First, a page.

Journal of Archives in Military Medicine Journal of Archives in Military Medicine J Arch Mil Med http://www.jammonline.com 2345-5071 2345-5063 10.5812/jamm en jalali 2017 6 25 gregorian 2017 6 25 4 2
en 10.5812/jamm.36833 Is The Exercise-Induced Increase in Central Arterial Stiffness a Risk Factor for Health? Is The Exercise-Induced Increase in Central Arterial Stiffness a Risk Factor for Health? discussion discussion

Central arterial stiffness (CAS) is an independent predictor of cardiovascular mortality. If in one side, exercise training can reduce CAS and protect health; on the other side, CAS might be increased in individuals with very strenuous training routines. This chronic increase in CAS is observed acutely, right after a strenuous exercise session. Both chronic and acute increases in CAS are associated with cardiovascular risk factors such as left ventricle hypertrophy, reduction in baroreceptor sensitivity, increased aneurism formation and stroke incidence; besides, they contribute to hypertension, myocardial infarction, congestive heart failure, dementia and atherosclerosis. However, there are many reasons to believe that trained individuals are protected by other training adaptations and that increased CAS would not be too dangerous in these cases. Nevertheless, even when CAS is increased through exercise training, other harmful adaptations (e g, left ventricle hypertrophy) are aroused together. After debating these questions along the text, it was concluded that individuals should make a complete clinical check-up when decided to face strenuous training routines. A new debate is suggested: personalized exercise programs might be prescribed according to individual cardiovascular risks including CAS and the guidelines for exercise prescriptions proposed by health organizations need to attend these special cases.

Central arterial stiffness (CAS) is an independent predictor of cardiovascular mortality. If in one side, exercise training can reduce CAS and protect health; on the other side, CAS might be increased in individuals with very strenuous training routines. This chronic increase in CAS is observed acutely, right after a strenuous exercise session. Both chronic and acute increases in CAS are associated with cardiovascular risk factors such as left ventricle hypertrophy, reduction in baroreceptor sensitivity, increased aneurism formation and stroke incidence; besides, they contribute to hypertension, myocardial infarction, congestive heart failure, dementia and atherosclerosis. However, there are many reasons to believe that trained individuals are protected by other training adaptations and that increased CAS would not be too dangerous in these cases. Nevertheless, even when CAS is increased through exercise training, other harmful adaptations (e g, left ventricle hypertrophy) are aroused together. After debating these questions along the text, it was concluded that individuals should make a complete clinical check-up when decided to face strenuous training routines. A new debate is suggested: personalized exercise programs might be prescribed according to individual cardiovascular risks including CAS and the guidelines for exercise prescriptions proposed by health organizations need to attend these special cases.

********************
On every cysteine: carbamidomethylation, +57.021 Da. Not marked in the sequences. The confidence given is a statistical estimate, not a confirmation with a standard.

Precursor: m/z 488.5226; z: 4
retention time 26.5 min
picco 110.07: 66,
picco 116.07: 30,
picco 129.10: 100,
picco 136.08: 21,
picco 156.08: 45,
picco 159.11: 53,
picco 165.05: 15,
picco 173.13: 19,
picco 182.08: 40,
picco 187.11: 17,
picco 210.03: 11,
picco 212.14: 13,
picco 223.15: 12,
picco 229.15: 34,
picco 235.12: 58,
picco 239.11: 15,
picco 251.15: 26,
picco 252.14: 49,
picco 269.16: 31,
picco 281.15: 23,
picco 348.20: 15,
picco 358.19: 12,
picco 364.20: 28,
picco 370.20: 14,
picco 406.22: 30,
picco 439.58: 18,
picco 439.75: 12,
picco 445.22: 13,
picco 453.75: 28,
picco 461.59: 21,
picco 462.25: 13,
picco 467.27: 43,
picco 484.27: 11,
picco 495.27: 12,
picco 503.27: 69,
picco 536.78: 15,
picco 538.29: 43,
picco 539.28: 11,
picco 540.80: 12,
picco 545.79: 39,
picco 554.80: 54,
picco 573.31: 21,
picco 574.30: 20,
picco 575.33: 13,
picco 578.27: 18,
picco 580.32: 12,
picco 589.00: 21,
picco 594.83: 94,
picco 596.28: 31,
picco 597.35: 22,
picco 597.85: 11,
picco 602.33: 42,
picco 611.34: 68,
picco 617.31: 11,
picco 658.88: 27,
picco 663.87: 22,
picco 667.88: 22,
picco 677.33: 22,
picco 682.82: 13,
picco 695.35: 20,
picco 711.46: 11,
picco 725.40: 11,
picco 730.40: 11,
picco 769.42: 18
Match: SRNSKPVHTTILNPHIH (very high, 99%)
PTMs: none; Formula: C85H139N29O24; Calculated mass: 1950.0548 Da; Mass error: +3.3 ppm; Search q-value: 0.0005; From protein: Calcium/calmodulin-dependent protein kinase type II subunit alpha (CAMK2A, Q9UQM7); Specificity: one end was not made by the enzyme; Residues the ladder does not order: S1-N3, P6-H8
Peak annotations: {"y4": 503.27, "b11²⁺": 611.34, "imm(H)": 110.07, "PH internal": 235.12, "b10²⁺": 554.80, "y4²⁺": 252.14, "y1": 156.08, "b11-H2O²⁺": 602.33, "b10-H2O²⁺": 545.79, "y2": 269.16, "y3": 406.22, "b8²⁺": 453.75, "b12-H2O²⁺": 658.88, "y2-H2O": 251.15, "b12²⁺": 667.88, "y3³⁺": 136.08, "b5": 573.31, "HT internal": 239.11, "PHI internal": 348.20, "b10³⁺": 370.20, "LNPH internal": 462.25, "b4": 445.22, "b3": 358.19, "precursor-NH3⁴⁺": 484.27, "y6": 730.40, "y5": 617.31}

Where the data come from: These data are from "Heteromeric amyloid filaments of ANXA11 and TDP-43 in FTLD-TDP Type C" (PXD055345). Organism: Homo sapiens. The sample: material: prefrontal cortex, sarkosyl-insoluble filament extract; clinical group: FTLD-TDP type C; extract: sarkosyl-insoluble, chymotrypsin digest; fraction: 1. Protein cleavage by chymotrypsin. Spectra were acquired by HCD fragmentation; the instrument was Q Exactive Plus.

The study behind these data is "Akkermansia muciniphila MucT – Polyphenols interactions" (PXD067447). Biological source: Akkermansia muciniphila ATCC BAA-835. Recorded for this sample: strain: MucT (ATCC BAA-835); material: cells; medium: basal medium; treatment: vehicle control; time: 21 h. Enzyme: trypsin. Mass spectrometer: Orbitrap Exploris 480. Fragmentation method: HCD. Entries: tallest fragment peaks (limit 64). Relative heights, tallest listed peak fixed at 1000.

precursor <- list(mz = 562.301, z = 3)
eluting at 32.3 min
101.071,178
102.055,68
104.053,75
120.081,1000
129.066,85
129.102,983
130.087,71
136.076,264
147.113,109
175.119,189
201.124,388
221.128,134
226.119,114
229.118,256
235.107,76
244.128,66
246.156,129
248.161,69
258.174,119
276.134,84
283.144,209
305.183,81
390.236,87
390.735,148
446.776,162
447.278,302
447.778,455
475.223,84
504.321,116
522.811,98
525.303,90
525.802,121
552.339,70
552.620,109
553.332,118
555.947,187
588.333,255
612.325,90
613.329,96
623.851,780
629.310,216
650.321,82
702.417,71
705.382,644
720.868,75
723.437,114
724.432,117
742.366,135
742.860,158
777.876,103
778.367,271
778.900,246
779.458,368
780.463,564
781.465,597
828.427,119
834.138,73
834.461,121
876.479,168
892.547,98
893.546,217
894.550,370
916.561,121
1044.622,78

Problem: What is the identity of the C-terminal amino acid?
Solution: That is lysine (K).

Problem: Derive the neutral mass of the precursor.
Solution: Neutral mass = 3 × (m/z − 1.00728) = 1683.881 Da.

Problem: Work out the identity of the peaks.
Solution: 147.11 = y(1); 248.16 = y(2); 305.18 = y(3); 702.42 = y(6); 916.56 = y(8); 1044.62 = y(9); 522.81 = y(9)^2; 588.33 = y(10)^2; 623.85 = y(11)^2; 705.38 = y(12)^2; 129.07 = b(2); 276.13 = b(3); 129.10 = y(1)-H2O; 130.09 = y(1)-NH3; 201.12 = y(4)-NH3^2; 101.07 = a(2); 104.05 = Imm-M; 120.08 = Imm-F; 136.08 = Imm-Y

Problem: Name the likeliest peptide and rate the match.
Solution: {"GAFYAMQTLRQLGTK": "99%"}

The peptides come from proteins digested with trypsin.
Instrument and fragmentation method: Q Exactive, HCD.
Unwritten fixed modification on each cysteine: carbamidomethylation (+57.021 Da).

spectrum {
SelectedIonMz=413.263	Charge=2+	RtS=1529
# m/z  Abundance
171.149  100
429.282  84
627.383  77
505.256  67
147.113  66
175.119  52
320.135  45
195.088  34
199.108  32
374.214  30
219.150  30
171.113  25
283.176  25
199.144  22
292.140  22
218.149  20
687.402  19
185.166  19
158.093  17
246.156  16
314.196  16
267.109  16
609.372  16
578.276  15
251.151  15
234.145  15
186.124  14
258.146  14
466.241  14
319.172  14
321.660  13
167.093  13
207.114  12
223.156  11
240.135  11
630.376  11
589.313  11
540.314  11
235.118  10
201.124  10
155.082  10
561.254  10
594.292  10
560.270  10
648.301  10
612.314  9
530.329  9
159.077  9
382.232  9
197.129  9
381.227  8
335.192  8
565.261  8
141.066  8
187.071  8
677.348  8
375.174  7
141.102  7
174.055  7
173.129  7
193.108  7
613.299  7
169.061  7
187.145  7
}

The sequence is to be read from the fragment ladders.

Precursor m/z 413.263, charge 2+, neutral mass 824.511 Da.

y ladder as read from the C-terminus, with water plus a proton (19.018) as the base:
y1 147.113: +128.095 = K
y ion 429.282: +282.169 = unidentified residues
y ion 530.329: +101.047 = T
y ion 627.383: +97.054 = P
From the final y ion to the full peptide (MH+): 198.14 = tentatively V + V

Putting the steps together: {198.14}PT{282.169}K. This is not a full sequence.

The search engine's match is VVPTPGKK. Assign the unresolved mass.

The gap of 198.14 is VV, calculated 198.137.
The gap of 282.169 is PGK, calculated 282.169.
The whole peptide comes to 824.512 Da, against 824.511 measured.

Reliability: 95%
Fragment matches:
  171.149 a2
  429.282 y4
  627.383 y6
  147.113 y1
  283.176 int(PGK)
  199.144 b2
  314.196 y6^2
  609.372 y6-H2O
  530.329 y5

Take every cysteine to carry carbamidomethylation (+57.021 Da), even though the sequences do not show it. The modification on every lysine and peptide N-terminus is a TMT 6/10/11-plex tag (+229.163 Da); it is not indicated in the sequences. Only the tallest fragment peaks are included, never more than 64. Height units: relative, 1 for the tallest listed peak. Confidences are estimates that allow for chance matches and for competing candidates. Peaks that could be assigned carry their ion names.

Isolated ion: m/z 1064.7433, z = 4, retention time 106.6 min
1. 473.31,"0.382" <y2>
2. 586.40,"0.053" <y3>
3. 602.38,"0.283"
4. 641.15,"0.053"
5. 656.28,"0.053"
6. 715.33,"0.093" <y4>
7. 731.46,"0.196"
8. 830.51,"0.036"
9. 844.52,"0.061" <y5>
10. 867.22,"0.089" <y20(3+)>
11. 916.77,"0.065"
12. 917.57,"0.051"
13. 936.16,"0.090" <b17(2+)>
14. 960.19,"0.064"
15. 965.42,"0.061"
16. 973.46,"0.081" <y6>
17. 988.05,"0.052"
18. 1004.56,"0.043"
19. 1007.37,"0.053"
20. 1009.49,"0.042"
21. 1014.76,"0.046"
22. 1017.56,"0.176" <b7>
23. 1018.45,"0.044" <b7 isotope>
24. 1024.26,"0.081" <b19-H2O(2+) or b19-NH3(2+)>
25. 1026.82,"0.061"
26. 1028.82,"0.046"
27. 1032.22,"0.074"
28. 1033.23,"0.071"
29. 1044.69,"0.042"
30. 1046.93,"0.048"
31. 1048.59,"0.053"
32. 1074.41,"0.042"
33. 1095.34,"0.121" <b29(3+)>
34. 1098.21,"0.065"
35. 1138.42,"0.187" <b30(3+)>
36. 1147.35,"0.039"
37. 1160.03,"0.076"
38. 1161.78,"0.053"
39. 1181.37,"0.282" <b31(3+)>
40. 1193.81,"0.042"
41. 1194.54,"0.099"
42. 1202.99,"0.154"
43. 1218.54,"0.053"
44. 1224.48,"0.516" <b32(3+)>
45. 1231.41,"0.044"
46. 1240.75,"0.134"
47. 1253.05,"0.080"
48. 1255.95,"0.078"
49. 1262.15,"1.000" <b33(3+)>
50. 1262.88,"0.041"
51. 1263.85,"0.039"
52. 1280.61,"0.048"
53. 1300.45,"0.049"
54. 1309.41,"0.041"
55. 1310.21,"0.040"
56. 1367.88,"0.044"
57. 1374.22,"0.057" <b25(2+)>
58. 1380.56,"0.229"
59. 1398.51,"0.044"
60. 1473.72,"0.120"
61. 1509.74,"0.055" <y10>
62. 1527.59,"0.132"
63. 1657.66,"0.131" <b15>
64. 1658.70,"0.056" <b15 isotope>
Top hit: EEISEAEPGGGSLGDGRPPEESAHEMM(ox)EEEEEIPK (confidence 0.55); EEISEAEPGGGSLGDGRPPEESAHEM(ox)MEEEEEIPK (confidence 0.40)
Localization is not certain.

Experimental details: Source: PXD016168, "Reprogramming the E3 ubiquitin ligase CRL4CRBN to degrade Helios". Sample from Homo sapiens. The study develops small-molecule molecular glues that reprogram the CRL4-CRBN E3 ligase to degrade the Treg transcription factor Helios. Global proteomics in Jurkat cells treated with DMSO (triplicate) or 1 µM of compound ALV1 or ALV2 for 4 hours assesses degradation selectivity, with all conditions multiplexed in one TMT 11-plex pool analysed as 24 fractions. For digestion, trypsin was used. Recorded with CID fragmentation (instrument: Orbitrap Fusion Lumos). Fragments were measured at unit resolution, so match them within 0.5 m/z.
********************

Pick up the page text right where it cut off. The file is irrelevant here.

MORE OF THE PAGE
Exercise;Vascular Stiffness;Cardiovascular Physiology Exercise;Vascular Stiffness;Cardiovascular Physiology http://www.jammonline.com/index.php?page=article&article_id=36833 Amanda Veiga Sardeli Amanda Veiga Sardeli Department of Gerontology, Faculty of Medical Sciences, University of Campinas, Sao Paulo, Brazil; Laboratory of Exercise Physiology, FISEX, Faculty of Physical Education, University of Campinas, Sao Paulo, Brazil; Department of Gerontology, Faculty of Medical Sciences, University of Campinas, Sao Paulo, Brazil. Tel: +55-1935216625, Fax: +55-1935216750 Department of Gerontology, Faculty of Medical Sciences, University of Campinas, Sao Paulo, Brazil; Laboratory of Exercise Physiology, FISEX, Faculty of Physical Education, University of Campinas, Sao Paulo, Brazil; Department of Gerontology, Faculty of Medical Sciences, University of Campinas, Sao Paulo, Brazil. Tel: +55-1935216625, Fax: +55-1935216750 Mara Patricia Traina Chacon-Mikahil Mara Patricia Traina Chacon-Mikahil Department of Gerontology, Faculty of Medical Sciences, University of Campinas, Sao Paulo, Brazil; Laboratory of Exercise Physiology, FISEX, Faculty of Physical Education, University of Campinas, Sao Paulo, Brazil Department of Gerontology, Faculty of Medical Sciences, University of Campinas, Sao Paulo, Brazil; Laboratory of Exercise Physiology, FISEX, Faculty of Physical Education, University of Campinas, Sao Paulo, Brazil